I have to say that the authors and artists who were there were uniformly generous with their time, happily signing books, posters, our autograph book and, for some lucky souls, doing impromptu sketches (next year I’m camping next to Clint Langley’s table!).

Dom and I went with the flow, worming our way through the throng, gazing with naked avarice at the treasures in the Forge World displays and the ‘Eavy Metal showcases. There was something happening everywhere you looked- Bloodbowl previews, playable Dawn of War II demos for The Last Stand and Chaos Rising, dozens of games dotted with stupendously large titans, mountains of shiny new merchandise of all varieties, video previews of the awesome looking Space Marine game, bargain sales -including ‘lucky dip’ boxes, art displays, demonstrations of 3D modelling and more. It was exhausting but gooood- fortunately Subway and the cafes were there to keep everyone fuelled for the day and did a roaring trade. And yes, there are plenty of loo’s - and they’re in pretty good condition!

As the day drew to a close I drifted back to the Dan & Graham signing as I realised I’d forgotten to get Mechanicum signed, and despite the announcements that the winners of the Golden Demon were about to be announced, the queue was still quite substantial, but both Dan & Graham were still there, signing and chatting. I bumped into Mark again and we chatted about upcoming titles for the Black Library- including the intriguing Warhammer Heroes series (this giant banner is a ‘glimpse’ of the artwork for Sword of Justice), sci-fi, blogging, books, and life in general. It was gratifying to discover that he’s as much of a fanboy as anyone else and that yes, working for B.L sounds as cool I thought it would be!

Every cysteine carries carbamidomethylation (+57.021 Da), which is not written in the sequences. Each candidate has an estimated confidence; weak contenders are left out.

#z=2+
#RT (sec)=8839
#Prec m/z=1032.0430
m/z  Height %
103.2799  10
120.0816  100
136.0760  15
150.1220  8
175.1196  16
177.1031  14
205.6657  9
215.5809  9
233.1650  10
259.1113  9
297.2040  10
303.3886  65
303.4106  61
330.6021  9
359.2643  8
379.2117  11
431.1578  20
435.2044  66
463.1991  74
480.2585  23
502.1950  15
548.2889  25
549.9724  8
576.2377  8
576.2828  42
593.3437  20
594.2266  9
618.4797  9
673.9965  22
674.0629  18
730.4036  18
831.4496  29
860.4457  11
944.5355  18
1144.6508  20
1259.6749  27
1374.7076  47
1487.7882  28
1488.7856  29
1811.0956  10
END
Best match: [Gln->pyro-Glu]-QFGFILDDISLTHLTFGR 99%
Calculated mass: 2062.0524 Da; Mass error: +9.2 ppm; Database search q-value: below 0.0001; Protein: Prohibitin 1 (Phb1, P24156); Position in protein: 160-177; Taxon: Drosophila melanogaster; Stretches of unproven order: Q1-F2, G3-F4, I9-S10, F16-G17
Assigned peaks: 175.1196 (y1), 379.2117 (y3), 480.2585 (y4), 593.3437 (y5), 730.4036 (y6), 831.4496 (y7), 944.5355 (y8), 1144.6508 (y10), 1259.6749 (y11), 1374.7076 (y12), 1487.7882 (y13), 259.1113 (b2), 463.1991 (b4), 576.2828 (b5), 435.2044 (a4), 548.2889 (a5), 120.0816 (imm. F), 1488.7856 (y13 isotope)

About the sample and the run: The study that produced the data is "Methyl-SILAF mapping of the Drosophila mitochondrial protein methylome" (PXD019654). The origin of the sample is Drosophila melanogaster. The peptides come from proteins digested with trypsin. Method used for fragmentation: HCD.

By the sounds of things, next year's going to be see some awesome titles from the Black Library. I'm quite excited about Prospero Burns, the next instalment of the Horus Heresy being penned by Dan Abnett (I've heard that he & Graham have been collaborating on aspects of it..).

The cover for the second Heresy novel planned for 2010..

After toying with the idea of trying to fit one of the banners in the car, I figured it was time to make tracks and, having said our farewells we made our way back to the car park for the anticlimatic drive home.

*P.S* - gods, how did I forget to mention the new Space Marine Battles series?! Steve Parker's Rynn's World will be the first in Feb 2010..

Saturday, September 26, 2009

Gollancz Party

Dear readers and fellow bloggers from the sphere, Mark and I got to attend the very swanky Gollancz party this year. We were joined by Ana from The Booksmugglers and Gav from Nextread. Needless to say there was a lot of squealing and "ohmygodwhatamIgoingtowear" before the time because you know, the nearer we got to the date of the party, realisation dawned: a truckload of authors are going to be there whom we are all slavish fans of. (And we all had to look purty). Then we realised they will be joined by editors, reviewers, publicity people, journalists, other publishers and their media teams. It was going to be HUGE.

And it was - there were hundreds of people. The venue was the Oktober Galleries in Bloomsbury which were a series of rooms and a lovely outdoors garden. We mingled our way around and to be honest, the amount of people I recognised by name alone was staggering. The worst part was being unable to talk to all of them.